4. Posted October 14, 2017 at 2:10 pm | Permalink


  5. Charles Sawicki
    Posted October 14, 2017 at 2:29 pm | Permalink

    Nice! How about parasite removal as a reason?

  6. Mark Sturtevant
    Posted October 14, 2017 at 2:51 pm | Permalink

    I would have crapped my wetsuit.

    • Jenny Haniver
      Posted October 14, 2017 at 3:24 pm | Permalink

      Can you please explain to me whence origin of and grammar behind expressions such as as “he peed his pants,” “I would have crapped my wetsuit”? I’ve wondered about this ever since I began to see that construction on the Internet. With the “in” elided, it I have to strain to make it make sense. Maybe Language Log will have an answer.

      • Posted October 14, 2017 at 10:25 pm | Permalink

        No idea. I was not even conscious of the naturalness of leaving out the ‘in’.

  7. Michael Fisher
    Posted October 14, 2017 at 3:07 pm | Permalink

    The source video [which has interesting audio] for the gif is by Aussie photographer Beau Pilgrim: “… fully grown adult male Humpback Whale breached landing metres away… Location: Vava’u, Tonga”

    Here: https://www.youtube.com/watch?v=A7ZON5ztSsc

  8. Posted October 14, 2017 at 3:11 pm | Permalink

    Do any other whale species besides the Humpback perform that amazing breaching behavior?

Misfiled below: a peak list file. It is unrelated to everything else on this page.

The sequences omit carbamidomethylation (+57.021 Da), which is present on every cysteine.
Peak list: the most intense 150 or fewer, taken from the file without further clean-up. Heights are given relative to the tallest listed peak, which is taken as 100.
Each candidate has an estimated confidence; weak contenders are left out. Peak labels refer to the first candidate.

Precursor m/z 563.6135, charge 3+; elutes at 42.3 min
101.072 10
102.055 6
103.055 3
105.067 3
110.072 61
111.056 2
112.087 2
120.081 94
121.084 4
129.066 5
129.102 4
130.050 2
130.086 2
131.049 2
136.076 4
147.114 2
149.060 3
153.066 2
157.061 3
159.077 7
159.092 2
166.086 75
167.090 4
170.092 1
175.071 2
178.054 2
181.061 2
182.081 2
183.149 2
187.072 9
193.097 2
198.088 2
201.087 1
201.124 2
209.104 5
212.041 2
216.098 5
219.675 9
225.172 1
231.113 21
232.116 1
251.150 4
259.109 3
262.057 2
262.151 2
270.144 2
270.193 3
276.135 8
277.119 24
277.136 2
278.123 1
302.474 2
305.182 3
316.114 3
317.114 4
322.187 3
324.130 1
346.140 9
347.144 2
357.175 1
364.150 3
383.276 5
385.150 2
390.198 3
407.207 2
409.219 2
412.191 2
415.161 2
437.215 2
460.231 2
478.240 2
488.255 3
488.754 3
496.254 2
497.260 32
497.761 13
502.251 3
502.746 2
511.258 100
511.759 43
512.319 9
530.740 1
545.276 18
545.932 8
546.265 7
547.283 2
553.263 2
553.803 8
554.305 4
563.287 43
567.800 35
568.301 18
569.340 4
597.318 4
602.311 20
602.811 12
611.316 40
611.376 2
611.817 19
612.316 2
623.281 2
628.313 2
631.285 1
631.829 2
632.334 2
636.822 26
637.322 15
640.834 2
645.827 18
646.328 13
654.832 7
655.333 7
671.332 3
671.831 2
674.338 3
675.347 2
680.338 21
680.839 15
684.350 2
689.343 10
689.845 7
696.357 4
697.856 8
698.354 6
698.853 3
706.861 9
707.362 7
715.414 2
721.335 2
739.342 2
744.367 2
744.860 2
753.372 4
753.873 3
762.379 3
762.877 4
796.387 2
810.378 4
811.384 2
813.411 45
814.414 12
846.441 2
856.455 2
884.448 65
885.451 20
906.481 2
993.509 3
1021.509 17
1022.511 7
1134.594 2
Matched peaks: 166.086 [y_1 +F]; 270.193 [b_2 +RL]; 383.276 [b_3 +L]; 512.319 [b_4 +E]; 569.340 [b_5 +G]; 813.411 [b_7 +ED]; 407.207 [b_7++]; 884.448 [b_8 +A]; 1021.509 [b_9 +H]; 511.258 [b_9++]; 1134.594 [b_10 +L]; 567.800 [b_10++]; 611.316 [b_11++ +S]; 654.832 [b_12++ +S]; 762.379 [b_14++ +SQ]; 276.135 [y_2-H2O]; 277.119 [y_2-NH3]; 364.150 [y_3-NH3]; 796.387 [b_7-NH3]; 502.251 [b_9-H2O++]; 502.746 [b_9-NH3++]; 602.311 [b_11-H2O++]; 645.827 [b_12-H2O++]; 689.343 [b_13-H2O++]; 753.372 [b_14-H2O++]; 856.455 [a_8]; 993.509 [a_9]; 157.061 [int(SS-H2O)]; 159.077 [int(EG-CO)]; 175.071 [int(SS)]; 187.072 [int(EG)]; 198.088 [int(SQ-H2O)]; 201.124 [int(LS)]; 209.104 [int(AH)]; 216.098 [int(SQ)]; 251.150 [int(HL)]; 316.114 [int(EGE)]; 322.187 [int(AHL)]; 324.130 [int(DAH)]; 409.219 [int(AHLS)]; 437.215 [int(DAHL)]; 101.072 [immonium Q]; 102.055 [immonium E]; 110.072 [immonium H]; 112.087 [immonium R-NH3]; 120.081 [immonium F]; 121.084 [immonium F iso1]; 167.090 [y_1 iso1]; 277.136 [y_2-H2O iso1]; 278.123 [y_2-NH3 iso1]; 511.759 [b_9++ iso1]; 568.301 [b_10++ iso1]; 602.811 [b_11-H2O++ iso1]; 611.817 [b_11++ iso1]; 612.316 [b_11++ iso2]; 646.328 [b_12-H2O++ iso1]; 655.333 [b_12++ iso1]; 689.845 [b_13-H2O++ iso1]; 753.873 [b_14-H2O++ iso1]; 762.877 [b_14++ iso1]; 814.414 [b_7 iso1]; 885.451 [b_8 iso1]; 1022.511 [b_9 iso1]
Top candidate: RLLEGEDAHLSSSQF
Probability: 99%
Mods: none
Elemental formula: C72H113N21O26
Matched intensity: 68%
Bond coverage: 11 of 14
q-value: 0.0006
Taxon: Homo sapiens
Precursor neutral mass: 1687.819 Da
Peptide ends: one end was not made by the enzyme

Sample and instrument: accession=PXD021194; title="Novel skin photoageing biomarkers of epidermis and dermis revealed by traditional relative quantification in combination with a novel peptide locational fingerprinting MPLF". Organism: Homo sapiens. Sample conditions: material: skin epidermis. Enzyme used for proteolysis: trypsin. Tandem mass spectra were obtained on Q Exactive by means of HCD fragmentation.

• Michael Fisher
      Posted October 14, 2017 at 3:45 pm | Permalink

      @ Eric Salzman All cetacean species seem to breach – even the mighty, 190 tonne blue whale breaches, kind of, but in her case one hardly sees sky beneath her as she does so. I can’t find instances of a full grown blue whale twisting in the air, or doing anything else fancy – probably physically impossible when one weights in at SIX humpback equivalents

      Young humpbacks are known to breach for extended periods whereas adults only breach for a few minutes.

      Some sharks & some rays [close shark relatives] also breach – the videos of rays breaching are nice as they look designed for the job! 🙂

  9. Hal SCHER
    Posted October 14, 2017 at 5:20 pm | Permalink

    Link doesn’t work.

    Dr. Hal Scher 45 Sheppard Ave. East, Suite 900 Toronto, ON M2N 5W9 Tel: 416 315 1903 Fax: 905 660 1601


  10. Posted October 14, 2017 at 5:33 pm | Permalink

    I’ve watched a YouTube vid of a whale going breach crazy after being freed from netting by a couple of boaties… which looked decidly like euphoria.
    Communication is probably one reason but this beastie was doing it for the camera and global game.

  11. Posted October 14, 2017 at 5:51 pm | Permalink

    A whale breached multiple times near my zodiac raft years ago, and each time it appeared to be looking at us. I think it was doing it out of curiosity about us.

  12. Posted October 14, 2017 at 8:41 pm | Permalink

    yeah, thats a humpback.

    not being flippant, but I honestly think they do it because it feels good. It seems to me that humpbacks breach much more when it’s windy. I have also heard they do it to knock barnacles off their skin.

    • Mike
      Posted October 15, 2017 at 8:23 am | Permalink

      You beat me to it,have just tweeted the same thing,I’m convinced they do it because they can,and it’s FUN!!

      • Jenny Haniver
        Posted October 15, 2017 at 12:47 pm | Permalink

        I wholeheartedly agree with you. It’s gotta be the best kind of fun.

  13. Posted October 15, 2017 at 8:15 am | Permalink

    Reblogged this on The Logical Place.